When the song Jilted John became a smash hit in the UK in 1978, nobody was more surprised than Graham Fellows, or "Jilted John" himself. In fact, its companion piece on the single Going Steady was considered the more likely to make a chart impression, but the public was won over by the unlucky John's romantic turmoil as well as the memorable closing refrain of "Gordon is a Moron" which a lot of people incorrectly believe to be the song's title.
So although it seemed logical to build an album around this success, the only slight hitch was that nobody bought it. That has pretty much everything to do with the fact that the songs sound nothing like the single, and even the single was rerecorded to fit this new style. To put it another way, you'll be disappointed if you're looking for punk rock. The album was produced by the legendary Martin Hannett, he of Joy Division and John Cooper Clarke, but True Love Stories predates both of these artists and therefore lacks the "eerie wall of sound" Hannett would become known for, settling into a more carnivalesque novelty sound which you may love or hate.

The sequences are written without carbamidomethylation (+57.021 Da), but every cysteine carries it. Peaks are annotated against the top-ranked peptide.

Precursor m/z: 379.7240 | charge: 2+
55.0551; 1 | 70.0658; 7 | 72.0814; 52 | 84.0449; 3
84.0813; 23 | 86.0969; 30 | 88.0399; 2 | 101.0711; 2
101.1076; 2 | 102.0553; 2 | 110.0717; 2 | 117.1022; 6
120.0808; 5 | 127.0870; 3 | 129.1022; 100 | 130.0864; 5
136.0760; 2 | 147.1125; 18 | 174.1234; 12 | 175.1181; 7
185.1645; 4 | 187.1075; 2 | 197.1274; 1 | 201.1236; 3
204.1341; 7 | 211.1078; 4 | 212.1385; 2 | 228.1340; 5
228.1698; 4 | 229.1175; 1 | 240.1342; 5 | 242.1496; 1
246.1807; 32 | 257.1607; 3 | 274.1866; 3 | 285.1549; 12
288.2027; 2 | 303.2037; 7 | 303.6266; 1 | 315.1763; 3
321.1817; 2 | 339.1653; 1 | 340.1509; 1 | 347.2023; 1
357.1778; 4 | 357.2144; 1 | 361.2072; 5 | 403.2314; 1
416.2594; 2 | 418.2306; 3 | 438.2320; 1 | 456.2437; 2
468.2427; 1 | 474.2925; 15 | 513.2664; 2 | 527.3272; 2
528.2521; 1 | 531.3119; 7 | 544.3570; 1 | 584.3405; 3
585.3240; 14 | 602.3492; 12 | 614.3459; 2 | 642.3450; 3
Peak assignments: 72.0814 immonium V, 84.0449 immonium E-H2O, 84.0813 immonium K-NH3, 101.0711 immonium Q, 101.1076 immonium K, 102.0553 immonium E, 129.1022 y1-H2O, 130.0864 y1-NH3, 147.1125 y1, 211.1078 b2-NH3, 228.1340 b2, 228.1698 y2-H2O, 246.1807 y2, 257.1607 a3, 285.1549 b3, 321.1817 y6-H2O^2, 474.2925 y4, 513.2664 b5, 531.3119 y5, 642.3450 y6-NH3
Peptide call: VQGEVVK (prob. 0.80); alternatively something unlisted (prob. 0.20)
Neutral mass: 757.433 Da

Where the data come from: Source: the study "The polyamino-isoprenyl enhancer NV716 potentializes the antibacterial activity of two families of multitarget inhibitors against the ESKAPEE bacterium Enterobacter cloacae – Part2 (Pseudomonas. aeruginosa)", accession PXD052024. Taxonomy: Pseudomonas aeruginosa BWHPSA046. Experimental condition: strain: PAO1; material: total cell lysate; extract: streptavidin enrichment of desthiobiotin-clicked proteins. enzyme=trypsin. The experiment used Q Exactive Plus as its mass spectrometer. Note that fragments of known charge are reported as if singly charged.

The lyrics are nostalgic and funny in equal measure. In I Know I'll Never, we hear that John "loves T. Rex, Sweet and Slade - and Mott the Hoople are really great!" and that "Barry is my mate and we can sup / Two bottles of cider each and still stand up". It's a kind of manifesto for a 12-year-old boy. Presumably this is the same Barry as in Baz's Party, a fantastically frenetic ode to trying to fit in at a teenage party where by the end it seems that maybe Barry can't handle his cider as much as he claims to. While John and his friends scoff crisps, the girls dance on their own. Eventually a well-lubricated John tries his luck - he tells Belinda Clark that "these aren't very comfy chairs / so why don't we go and sit upstairs" with predictably unhappy results. "I say I love her, she replies / No you don't so stop telling lies".
The album's cobbled-together nature can be seen with the strange inclusion of the Jilted John album version, which takes about his infatuation for Julie, followed directly with The Birthday Kiss, which describes his break-up with Sharon. But it really hits its stride when Karen comes on to the scene. I have no idea how True Love tanked as a single, since it's wonderful; dreamy and echoey and school disco-y with a great little bass line - and John even gets the girl! In the Bus Shelter is a cute little instrumental where the highlight is when John blows up a bag of crisps and proceeds to pop it in Karen's face.
Although the album slightly peters out with the limp "Goodbye Karen", the b-side "Sold on You" is a real pearl if you like cheesy disco music, which I certainly do. True Love Stories certainly didn't deserve to be forgotten about, and anyone who grew up in the 1970s will fall for its charms.